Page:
On my way home from the Bay area on Amtrak 712, I grabbed a few extra table napkins from the dining car, and let my imagination run wild as I scribbled some notes to myself. “Wild” should be emphasized since I had some pent up frustration related to the Taubman-Golandsky’s ban on the “wrist break.”
Dorothy Taubman was a Juilliard faculty piano teacher who embraced a certain approach to piano playing which has components of relaxation as well as forearm rotation. However, for some reason with all the nit picking that’s done about how this or that finger has to be aligned or rotated, the wrist is not supposed to move below the key surface or much above it. (That would be considered a “break.”) Correct me if I’m wrong.
An article excerpt by Renee Jackson about the Taubman and Alexander Technique is informative.
“Dorothy Taubman discovered other movements necessary to make playing easy and efficient when used in conjunction with forearm rotation. In and out motions (motion from the outside to the inside of the black keys and the fallboard) originate at the elbow and may be sensed from fingertip to shoulder. They make adjustments for the different finger lengths in human hands. These in and out adjustments prevent the hand from twisting away from its alignment with the arm. Slight lateral movements (known to students of the Taubman approach as walking arm and hand), and shaping (which is a function of the varying height of the forearm, and not just motion from the wrist) are also integral to the Taubman approach. Care must be taken that these movements do not replace the underlying forearm rotation. It should be pointed out that the wrist functions as a fulcrum, meaning that in order for these movements to arrive at the finger on the key, the wrist must be at a level which is sufficient to have the weight of the arm resting behind the finger, and not collapsed back towards the elbow or forearm.”
Now I don’t mind the meticulousness of the Taubman method that’s championed by Edna Golandsky, BUT, from all my ingestion of ABRIDGED Taubman tapes on You Tube since I have to pay to be sent the whole kit and kaboodle on DVD, I cannot agree with this slant (pun intended) concerning the wrist.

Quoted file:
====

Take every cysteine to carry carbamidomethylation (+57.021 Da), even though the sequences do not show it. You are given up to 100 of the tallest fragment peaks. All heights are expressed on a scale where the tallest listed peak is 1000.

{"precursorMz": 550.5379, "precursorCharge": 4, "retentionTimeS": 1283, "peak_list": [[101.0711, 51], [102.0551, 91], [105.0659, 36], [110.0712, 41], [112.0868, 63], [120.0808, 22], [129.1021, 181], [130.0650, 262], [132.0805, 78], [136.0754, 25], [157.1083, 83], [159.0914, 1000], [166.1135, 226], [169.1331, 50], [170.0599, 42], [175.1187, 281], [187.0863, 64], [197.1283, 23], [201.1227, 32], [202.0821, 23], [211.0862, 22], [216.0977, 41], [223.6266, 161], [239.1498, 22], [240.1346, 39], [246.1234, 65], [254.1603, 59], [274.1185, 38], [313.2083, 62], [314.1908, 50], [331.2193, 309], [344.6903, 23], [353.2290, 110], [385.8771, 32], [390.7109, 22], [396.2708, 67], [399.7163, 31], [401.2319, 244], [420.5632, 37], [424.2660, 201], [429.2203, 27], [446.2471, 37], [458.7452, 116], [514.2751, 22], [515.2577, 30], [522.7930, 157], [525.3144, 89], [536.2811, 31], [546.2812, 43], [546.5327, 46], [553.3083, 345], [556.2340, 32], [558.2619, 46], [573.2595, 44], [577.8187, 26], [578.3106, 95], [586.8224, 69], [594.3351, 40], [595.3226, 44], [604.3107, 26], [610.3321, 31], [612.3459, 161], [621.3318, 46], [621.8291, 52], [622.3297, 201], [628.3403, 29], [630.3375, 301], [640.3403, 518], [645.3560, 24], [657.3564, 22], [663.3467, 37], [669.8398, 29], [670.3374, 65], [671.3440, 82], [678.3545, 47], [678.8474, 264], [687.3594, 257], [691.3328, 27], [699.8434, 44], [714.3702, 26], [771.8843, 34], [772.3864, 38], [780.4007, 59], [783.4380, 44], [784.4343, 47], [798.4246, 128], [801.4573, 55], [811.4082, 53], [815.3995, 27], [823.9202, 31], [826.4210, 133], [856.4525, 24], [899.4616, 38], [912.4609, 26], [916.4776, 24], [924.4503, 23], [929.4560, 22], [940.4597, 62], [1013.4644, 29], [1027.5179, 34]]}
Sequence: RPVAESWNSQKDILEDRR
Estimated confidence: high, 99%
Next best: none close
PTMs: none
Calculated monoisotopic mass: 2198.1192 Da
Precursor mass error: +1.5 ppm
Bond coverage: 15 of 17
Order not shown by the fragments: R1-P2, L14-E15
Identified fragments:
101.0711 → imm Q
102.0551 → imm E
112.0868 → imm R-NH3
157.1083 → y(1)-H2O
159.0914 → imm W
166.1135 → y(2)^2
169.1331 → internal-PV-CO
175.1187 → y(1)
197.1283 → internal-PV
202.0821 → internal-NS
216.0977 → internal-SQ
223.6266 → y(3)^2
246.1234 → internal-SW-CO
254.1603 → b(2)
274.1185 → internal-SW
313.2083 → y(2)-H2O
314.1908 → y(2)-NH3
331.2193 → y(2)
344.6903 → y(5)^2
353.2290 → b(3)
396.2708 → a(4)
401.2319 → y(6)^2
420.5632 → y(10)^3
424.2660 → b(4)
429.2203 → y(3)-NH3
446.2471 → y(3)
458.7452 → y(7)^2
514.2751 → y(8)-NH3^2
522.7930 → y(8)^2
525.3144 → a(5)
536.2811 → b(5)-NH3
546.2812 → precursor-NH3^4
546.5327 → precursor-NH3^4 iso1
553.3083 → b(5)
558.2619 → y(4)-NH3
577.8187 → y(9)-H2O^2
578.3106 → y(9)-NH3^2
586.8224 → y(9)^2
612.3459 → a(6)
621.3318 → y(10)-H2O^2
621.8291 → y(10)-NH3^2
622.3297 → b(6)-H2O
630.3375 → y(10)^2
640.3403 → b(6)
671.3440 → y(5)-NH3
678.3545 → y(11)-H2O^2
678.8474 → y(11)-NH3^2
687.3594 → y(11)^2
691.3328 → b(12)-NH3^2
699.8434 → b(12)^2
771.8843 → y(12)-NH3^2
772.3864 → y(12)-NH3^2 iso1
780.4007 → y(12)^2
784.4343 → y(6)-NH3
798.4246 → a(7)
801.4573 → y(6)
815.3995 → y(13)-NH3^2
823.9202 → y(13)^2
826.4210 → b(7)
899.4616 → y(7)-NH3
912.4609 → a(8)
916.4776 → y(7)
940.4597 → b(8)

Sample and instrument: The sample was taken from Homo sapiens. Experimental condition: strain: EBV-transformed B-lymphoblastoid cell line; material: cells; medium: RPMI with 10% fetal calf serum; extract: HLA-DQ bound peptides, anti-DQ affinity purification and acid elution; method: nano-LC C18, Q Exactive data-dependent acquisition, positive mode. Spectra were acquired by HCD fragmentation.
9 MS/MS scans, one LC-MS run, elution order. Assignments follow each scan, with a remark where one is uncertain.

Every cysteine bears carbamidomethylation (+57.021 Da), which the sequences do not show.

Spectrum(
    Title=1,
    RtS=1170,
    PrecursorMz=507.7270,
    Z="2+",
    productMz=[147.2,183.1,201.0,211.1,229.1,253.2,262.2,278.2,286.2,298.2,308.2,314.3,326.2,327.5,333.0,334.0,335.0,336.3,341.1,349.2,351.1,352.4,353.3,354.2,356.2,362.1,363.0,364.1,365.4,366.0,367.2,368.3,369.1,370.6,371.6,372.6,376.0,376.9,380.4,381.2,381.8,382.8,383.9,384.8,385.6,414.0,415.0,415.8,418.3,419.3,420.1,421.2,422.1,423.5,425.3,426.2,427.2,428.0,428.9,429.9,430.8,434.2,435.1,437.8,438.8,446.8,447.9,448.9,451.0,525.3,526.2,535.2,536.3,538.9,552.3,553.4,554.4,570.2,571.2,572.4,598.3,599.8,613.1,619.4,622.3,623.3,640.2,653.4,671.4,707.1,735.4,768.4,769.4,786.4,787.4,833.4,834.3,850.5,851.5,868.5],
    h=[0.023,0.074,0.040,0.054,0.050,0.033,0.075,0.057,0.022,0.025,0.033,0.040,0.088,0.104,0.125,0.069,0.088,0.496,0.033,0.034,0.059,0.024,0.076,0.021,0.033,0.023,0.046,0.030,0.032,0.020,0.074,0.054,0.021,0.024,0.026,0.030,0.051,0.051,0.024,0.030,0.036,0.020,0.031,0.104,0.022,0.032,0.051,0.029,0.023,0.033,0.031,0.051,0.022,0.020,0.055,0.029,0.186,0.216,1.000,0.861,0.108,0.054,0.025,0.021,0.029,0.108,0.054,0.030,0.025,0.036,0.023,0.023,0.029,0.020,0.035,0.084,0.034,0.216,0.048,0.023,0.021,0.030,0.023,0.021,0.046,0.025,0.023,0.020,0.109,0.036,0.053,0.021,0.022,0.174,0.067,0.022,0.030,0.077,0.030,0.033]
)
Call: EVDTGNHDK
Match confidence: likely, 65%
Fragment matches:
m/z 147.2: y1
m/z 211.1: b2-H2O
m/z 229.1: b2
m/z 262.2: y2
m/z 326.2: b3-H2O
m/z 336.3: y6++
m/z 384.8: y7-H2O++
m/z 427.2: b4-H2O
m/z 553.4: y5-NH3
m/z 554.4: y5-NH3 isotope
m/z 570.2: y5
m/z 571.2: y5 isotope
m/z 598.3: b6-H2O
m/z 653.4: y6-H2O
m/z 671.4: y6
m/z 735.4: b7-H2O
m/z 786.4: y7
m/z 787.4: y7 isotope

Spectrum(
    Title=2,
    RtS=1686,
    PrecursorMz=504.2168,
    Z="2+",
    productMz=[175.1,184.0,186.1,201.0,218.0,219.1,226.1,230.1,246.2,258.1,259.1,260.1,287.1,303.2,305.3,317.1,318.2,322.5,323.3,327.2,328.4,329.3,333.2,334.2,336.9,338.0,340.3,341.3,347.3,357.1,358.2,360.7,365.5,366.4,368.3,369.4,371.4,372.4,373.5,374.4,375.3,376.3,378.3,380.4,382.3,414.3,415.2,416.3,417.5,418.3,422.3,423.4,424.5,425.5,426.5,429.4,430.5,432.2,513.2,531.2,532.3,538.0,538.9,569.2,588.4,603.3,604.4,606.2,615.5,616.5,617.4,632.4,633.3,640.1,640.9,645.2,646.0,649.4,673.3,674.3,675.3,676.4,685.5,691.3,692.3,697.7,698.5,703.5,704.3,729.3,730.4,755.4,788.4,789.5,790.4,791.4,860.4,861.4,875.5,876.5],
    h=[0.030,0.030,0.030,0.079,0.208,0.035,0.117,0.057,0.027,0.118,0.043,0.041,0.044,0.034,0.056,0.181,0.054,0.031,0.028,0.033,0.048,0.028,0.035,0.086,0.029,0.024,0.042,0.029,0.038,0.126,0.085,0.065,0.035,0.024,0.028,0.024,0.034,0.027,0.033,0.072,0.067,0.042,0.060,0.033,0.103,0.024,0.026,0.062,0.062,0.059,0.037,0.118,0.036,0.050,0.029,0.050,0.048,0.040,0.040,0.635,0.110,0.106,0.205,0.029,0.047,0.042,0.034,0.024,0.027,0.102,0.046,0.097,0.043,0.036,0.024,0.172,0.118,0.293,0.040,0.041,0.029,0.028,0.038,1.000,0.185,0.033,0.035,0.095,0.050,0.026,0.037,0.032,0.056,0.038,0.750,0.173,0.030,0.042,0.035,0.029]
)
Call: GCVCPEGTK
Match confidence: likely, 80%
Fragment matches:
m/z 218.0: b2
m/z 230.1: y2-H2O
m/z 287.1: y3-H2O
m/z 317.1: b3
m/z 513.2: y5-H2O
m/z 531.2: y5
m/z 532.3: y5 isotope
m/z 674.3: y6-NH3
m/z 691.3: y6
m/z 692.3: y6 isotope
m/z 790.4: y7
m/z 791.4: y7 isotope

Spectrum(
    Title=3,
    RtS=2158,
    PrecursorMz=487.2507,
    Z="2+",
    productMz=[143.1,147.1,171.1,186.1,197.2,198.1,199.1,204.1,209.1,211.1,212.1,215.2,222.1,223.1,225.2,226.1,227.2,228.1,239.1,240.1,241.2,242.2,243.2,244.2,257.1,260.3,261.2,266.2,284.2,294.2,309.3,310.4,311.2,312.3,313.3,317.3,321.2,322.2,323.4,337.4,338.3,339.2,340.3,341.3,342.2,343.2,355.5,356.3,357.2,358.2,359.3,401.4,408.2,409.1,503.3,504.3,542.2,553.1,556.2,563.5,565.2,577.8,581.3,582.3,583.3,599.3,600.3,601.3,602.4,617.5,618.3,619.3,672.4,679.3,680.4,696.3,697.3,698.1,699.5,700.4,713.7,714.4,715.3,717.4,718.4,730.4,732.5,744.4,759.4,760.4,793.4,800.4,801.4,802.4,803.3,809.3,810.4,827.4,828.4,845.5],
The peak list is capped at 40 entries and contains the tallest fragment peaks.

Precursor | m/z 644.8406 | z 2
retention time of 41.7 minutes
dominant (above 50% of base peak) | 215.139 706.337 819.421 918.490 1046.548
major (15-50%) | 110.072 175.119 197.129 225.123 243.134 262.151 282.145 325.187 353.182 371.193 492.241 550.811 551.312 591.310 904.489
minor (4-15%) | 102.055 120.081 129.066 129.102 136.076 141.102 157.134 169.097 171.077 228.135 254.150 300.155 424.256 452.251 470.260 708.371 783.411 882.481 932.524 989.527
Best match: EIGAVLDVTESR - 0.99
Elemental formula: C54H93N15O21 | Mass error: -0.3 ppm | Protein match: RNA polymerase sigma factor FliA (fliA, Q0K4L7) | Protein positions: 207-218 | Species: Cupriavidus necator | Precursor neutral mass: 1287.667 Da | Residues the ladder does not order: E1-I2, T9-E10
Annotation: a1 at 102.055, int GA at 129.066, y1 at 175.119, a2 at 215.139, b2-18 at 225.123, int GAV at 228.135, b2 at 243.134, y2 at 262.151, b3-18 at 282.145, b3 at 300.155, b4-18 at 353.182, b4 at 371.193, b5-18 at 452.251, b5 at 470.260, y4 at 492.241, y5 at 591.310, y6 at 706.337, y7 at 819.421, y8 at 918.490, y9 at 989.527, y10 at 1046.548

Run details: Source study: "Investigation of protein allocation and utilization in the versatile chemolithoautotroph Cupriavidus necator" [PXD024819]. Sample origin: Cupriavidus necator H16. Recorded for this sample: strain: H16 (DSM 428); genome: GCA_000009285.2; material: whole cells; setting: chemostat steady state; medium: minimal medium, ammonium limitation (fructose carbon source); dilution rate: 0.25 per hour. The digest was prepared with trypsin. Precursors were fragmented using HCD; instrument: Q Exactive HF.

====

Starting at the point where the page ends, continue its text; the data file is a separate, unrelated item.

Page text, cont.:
Now here’s a pic straight from Irina Gorin’s teaching materials, which shows her “broken” wrist in living color!
Irena Orlov, a Master piano instructor at the Levine School of Music in Washington DC demonstrates how elastic the wrist should be, dipping down below the key bed and rising all the way above it, with quite a latitude of motion. (film, Reaching Beyond)
Like many fine pianists including Irina Morozova and other Russian schooled pianists, their wrists make the “break” up and down, as they produce a gorgeous singing tone with immaculate phrasing. (No casts or splints please!)
Now I’ll move on to music that I love to play which evokes memories of my growing up in New York City. (Sorry if I break my wrist here and there)
The West Side Story that I adored was originally a Broadway production starring Carol Lawrence. And I couldn’t imagine it being transferred to the big screen until it happened. Natalie Wood (with a dubbed in voice), Richard Beymer, Russ Tamblyn, George Chakiris and Rita Moreno starred in the movie version.
As mentioned in another blog, I used to walk from the IRT W. 66th Street station to my violin teacher’s apartment a few blocks away, and at that time the neighborhood was a pile of rubble, somewhat like the backdrop of the movie, West Side Story. There was no Lincoln Center complex as yet, so it was bare, broken bottles, and other debris, that followed along my walking path.
I can’t say I was an ardent fan of the movie, with the all the pastel hues, that for me distorted the street fighting turf, but the music was and always will be what carried the stage and movie version.
I love how Leonard Bernstein injected Latin rhythms into “America,” “I Feel Pretty,” and other selections. He was a genius in so many areas.
So for the past 24 hours, I’ve been uploading music that I will always love, starting with “America.” Stage actress Karen Olivo belts out the same, in a 2009 revival of the musical.
Karen Olivo bedazzles!
“One Hand, One Heart”
“I Feel Pretty”
Piano Technique Related Link: